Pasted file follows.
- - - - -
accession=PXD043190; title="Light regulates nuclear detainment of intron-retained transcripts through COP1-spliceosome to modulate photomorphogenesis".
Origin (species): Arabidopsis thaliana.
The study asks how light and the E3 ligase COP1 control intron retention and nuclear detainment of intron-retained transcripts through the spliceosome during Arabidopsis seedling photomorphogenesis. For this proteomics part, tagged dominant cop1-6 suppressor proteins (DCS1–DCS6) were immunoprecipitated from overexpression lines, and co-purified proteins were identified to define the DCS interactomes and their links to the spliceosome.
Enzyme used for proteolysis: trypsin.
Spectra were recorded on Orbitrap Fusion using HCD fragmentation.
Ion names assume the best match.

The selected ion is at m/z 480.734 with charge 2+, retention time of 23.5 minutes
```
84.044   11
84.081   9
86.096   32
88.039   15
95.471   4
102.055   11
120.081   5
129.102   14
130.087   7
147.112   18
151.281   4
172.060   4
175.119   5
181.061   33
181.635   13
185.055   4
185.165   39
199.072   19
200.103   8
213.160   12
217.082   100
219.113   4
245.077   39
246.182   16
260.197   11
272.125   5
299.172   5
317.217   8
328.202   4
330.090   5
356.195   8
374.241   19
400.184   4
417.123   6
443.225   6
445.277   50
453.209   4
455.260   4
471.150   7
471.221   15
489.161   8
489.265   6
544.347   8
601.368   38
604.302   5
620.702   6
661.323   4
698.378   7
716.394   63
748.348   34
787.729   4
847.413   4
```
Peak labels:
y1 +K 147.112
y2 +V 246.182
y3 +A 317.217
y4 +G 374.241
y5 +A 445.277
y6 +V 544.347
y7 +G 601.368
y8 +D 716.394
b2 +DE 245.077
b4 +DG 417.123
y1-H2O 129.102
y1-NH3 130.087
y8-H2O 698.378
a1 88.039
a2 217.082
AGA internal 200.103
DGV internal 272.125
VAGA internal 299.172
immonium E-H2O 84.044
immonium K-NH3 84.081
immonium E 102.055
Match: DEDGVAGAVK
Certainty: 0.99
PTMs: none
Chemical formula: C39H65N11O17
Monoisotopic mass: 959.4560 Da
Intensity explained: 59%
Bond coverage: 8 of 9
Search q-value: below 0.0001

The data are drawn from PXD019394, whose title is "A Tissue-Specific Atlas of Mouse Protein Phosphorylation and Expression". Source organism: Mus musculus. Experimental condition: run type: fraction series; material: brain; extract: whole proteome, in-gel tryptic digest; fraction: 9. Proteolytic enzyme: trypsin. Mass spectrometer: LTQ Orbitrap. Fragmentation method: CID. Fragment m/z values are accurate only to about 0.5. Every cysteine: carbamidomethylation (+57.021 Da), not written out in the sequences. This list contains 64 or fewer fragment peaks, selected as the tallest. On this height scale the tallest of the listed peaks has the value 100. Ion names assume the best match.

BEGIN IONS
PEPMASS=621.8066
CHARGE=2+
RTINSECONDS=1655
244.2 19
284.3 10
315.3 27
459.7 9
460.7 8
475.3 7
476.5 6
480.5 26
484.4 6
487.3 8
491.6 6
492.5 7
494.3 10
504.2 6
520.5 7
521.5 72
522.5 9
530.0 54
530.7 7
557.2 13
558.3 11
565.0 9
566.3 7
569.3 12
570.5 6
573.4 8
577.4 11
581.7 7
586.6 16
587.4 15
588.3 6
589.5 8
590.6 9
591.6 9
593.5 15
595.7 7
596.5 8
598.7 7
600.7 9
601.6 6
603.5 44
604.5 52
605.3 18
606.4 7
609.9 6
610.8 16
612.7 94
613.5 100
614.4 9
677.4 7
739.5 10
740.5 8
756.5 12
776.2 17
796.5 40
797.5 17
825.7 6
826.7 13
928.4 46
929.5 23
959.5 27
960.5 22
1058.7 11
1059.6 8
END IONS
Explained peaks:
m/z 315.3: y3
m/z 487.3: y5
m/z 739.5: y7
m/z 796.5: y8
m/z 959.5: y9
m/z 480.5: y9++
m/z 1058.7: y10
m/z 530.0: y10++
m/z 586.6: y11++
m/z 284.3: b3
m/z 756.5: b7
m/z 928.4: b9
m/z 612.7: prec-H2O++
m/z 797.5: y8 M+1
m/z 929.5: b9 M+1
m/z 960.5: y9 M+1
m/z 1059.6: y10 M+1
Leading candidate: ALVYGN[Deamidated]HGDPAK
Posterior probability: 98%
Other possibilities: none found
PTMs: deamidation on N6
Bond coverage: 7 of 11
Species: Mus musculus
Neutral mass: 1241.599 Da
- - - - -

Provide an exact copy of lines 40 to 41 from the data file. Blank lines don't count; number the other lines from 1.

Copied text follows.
374.241   19
400.184   4